After reading Bell Hooks’s All About Love, I realised that what I knew about love was very limiting. Hooks basically dismantled what I thought I knew and built it up as a multifaceted action that begins with self. It elicited so many questions about love while simultaneously answering them in 238 pages. After reading this incredible book (that I highly recommend), these are the few things I now know love is not.
- Love is not a feeling, it’s an action
I have always known love to be something you feel towards someone else, no matter my behaviour to them. But Hooks looks at love as “the will to extend one’s self for the purpose of nurturing one’s own or another’s spiritual growth”. This definition looks at love as a verb, something you do to someone rather than something you feel. This makes sense because to really love someone means to want the best for them and that is rooted in what you constantly do and say to them. Whereas feelings are fleeting, temporary, constantly changing.
- Love is not about others, it’s about yourself
We often hear ‘you cannot love someone until you love yourself’ and for me, that’s where it stopped. I didn’t actually think about it deeply enough. I realised that loving yourself is not just waking up and feeling good about yourself, it is accepting who you are and doing what it takes to make sure you are thriving. Once we can do that for ourselves, we are able to extend that to others because we know what it is. It is difficult to treat others better than we treat ourselves. Once we know love within ourselves, it will show up in all the interactions we have.
- Love is not inherent within us, it is taught
With that said, I think that we are intrinsically love. Let me make it make sense. I believe that as we grow into this world, our environment, its systems and structures can take us away from ourselves. We are put into boxes and often face traumas that build mechanisms within us to protect ourselves. This in turn feeds into our fears and love does not thrive in fear. To love we need to (un)learn and this can only be done by those who know love. Our first contact with love is in the home and if those in our home do not know pure love then how can we? Love is a commitment demonstrated by actions. It is constant in everything that we do and say to ourselves and others. It’s a lifelong practise that should be taught from childhood in order to realise it as adults.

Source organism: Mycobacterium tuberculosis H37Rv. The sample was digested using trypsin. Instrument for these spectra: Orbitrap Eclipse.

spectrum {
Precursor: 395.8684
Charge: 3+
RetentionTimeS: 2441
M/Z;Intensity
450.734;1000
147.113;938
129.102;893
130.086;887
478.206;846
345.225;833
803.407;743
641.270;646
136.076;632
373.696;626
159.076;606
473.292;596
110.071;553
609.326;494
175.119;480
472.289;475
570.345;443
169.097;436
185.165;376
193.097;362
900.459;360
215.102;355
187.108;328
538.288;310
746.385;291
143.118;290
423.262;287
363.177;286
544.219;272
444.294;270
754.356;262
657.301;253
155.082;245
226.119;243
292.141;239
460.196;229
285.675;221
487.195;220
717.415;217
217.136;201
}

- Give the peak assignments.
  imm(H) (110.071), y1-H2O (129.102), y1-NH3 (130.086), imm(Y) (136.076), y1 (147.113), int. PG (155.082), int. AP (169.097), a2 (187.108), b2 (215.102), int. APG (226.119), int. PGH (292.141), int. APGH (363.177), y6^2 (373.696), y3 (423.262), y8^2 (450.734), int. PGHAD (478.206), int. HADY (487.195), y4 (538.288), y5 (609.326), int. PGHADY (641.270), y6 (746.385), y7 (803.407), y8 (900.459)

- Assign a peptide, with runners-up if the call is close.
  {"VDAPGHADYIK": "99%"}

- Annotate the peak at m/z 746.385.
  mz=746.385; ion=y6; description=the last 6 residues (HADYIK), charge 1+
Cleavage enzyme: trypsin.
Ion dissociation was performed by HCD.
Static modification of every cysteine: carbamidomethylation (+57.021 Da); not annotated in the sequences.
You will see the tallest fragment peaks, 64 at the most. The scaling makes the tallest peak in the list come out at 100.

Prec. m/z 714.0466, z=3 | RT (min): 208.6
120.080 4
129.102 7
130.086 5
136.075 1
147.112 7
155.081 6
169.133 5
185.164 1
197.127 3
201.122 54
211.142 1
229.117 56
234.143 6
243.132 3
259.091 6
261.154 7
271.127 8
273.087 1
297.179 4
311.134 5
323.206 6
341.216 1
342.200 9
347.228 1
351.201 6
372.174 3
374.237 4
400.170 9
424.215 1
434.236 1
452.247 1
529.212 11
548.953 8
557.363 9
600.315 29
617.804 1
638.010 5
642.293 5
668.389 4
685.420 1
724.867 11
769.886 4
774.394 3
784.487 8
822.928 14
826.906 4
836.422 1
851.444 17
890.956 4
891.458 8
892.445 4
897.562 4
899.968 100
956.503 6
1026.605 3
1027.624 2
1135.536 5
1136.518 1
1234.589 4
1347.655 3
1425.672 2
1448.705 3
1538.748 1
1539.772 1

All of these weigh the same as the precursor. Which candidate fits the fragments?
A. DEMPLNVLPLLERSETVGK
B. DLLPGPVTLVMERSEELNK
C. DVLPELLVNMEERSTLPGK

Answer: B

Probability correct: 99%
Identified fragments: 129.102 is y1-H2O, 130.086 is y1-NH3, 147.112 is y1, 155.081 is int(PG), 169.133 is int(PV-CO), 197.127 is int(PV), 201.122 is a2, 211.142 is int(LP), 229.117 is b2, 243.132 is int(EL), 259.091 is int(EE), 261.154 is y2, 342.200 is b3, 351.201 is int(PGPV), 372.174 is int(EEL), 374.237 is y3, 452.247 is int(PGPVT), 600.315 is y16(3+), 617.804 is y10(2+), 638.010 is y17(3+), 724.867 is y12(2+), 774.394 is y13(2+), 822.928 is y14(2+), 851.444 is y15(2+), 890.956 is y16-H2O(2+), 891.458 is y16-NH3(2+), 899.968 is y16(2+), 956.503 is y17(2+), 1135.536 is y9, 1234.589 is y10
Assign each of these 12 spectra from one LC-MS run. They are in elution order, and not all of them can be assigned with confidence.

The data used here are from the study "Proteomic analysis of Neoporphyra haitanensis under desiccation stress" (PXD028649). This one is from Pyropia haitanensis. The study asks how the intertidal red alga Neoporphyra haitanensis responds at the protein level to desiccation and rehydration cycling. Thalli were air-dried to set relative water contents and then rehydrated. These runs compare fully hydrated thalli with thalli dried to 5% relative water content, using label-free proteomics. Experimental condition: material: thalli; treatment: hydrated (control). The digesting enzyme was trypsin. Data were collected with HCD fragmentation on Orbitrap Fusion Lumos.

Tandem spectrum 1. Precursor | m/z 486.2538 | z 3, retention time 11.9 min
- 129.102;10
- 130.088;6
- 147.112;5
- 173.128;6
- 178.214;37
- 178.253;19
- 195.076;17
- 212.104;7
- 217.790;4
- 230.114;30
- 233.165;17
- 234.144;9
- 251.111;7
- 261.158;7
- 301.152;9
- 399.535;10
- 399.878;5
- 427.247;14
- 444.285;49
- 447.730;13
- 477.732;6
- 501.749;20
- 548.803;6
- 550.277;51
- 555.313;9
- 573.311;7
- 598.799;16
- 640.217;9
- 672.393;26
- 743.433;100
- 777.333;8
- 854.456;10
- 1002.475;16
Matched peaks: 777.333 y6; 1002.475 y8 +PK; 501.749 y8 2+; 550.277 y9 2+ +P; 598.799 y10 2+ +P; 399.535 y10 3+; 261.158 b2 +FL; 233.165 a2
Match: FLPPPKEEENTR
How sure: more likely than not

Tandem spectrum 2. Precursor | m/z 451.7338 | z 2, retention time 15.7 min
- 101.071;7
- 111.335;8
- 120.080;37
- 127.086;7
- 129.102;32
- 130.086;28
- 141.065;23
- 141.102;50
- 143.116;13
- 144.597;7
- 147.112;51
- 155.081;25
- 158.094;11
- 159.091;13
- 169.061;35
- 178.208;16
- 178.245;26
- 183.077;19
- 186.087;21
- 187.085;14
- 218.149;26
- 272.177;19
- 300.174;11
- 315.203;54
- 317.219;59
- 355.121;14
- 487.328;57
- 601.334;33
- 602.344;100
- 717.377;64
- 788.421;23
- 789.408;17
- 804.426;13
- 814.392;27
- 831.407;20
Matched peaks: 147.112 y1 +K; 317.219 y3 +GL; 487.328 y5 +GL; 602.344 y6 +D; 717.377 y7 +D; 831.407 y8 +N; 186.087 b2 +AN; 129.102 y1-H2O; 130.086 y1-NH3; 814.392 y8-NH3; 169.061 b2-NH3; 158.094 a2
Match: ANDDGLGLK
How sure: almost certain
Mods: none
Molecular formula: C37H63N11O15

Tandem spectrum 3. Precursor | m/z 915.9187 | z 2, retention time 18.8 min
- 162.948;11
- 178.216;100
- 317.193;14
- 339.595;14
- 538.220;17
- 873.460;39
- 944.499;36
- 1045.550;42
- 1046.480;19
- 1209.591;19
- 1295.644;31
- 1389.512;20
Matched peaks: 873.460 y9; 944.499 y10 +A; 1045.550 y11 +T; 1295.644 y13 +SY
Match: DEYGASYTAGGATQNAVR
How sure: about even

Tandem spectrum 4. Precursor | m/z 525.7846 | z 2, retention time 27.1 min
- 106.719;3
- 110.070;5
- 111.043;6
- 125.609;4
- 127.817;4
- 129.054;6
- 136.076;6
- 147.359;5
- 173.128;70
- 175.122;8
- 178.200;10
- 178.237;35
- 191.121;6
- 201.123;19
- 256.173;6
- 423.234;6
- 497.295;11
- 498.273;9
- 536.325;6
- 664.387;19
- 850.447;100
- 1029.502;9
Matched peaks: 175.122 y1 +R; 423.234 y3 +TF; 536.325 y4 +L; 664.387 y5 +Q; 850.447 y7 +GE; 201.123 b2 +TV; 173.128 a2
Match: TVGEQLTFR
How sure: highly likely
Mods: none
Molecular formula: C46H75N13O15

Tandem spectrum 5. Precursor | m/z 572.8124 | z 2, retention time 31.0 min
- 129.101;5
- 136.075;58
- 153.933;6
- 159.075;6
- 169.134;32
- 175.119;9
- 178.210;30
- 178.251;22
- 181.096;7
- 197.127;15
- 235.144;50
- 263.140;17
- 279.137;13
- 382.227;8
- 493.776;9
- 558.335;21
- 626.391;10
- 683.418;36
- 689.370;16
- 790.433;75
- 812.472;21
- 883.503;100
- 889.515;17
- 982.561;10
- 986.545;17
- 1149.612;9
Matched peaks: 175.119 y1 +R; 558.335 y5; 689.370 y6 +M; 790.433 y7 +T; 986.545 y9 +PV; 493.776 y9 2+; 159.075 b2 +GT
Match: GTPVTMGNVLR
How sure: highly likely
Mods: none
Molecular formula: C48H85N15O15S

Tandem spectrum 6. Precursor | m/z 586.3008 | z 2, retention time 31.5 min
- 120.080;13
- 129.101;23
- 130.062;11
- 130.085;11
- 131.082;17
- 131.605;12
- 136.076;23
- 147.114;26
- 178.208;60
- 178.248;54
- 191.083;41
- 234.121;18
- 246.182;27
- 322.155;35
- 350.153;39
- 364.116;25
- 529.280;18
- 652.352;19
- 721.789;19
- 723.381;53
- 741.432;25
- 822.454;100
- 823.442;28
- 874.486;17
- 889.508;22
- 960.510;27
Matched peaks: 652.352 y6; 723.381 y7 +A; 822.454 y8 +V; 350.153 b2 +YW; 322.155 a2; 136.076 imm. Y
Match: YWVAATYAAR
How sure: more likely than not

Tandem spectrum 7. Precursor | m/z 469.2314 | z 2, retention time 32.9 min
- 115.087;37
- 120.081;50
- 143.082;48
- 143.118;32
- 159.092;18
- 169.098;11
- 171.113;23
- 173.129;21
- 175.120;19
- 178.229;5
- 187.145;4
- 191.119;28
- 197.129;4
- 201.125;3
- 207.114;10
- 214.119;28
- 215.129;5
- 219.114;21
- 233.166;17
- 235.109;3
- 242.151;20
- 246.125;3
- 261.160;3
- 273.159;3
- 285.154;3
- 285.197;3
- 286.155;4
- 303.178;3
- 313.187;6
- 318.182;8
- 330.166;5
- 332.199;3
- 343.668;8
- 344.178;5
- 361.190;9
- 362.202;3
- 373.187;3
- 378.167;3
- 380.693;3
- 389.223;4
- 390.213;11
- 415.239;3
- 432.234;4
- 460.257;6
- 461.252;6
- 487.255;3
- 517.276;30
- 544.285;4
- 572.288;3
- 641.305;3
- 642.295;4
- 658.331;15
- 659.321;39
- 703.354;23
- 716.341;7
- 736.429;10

- Love does not coexist with abuse
I have been in a few situations where a loved one would say mean things or act with violence all in the name of love. I grew up thinking that being punished by adults is a form of love, it was done to make me a better person. Of course that’s the way the adults knew love too which is why it became a cyclical pattern that was passed down through generations. Hooks discusses this distorted view of love and how it contradicts what love actually is. This does not mean discipline is not necessary, it is, but it should be done in a way that aligns with what love is. Instead of making someone ‘better’, abuse can cause trauma that negatively affects how a person lives their life. Remember, love exists when we act in a way that “extends one’s self for the purpose of nurturing one’s own or another’s spiritual growth”.
- Love is not power, it is equality
Power and equality mean different things to different people but essentially, if one or all parties in a relationship want to maintain control, then it is difficult for love to exist. This does not mean that there is no care or deep affection for the person(s), there very well could be. However, struggle for control where one person needs to exert power over the other person loses focus on the work needed for love to thrive. Oftentimes, power and control come from fear and mistrust, and with both those components, committing to loving someone is impossible. Love means releasing control and trusting in the other person. Love is free.
- Love is not unattainable
Love takes a lot of work that is consistent. It is not a destination that we reach but a practise we commit to. First within ourselves, then towards others. Everyone talks about love; from the music we listen to, to the movies we watch, to the books we read. At the same time, we can be too scared to actually love because it means releasing our ego, unlearning what we once knew and taking the time to be more thoughtful. This is not easy, especially if we haven’t done the work within ourselves. But let’s not forget that we are intrinsically love. Love is us. As we relearn how to fully love and blossom in the joy and peace it brings, we are returning back to ourselves.
And that my darling, is within your reach.